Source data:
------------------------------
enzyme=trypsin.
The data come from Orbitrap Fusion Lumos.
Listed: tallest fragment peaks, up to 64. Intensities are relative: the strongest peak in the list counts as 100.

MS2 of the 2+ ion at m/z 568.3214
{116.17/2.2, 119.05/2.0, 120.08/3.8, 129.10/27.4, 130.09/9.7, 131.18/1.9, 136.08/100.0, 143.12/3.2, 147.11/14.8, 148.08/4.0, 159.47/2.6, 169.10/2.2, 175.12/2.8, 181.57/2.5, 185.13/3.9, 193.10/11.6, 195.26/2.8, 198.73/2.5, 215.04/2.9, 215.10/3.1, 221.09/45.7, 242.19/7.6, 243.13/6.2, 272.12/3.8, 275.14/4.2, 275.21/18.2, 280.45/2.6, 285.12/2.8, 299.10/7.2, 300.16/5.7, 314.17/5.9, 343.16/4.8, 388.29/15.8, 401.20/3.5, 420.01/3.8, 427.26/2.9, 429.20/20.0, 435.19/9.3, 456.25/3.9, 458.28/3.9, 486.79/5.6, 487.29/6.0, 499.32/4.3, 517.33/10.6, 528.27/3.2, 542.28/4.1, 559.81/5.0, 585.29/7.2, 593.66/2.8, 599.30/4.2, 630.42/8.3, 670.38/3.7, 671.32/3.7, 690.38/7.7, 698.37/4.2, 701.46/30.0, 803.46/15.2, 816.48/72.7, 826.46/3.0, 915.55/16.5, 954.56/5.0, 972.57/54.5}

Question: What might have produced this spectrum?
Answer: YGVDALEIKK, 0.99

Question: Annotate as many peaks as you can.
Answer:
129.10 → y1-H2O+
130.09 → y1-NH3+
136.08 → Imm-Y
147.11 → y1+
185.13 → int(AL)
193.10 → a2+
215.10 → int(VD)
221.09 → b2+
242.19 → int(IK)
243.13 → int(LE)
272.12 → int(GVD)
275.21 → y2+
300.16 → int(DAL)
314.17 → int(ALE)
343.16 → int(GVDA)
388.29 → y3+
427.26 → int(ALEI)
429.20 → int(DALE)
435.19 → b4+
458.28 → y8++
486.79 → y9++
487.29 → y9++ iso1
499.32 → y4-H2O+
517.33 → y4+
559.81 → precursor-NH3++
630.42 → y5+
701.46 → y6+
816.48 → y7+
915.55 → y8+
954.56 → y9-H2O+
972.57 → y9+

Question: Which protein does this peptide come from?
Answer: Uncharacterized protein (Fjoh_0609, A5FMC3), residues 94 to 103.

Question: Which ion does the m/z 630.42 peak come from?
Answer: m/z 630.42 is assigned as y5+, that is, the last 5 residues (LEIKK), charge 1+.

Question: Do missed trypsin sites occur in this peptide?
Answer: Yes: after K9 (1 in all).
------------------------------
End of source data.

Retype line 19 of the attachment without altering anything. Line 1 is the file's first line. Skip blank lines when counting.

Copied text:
243.13 → int(LE)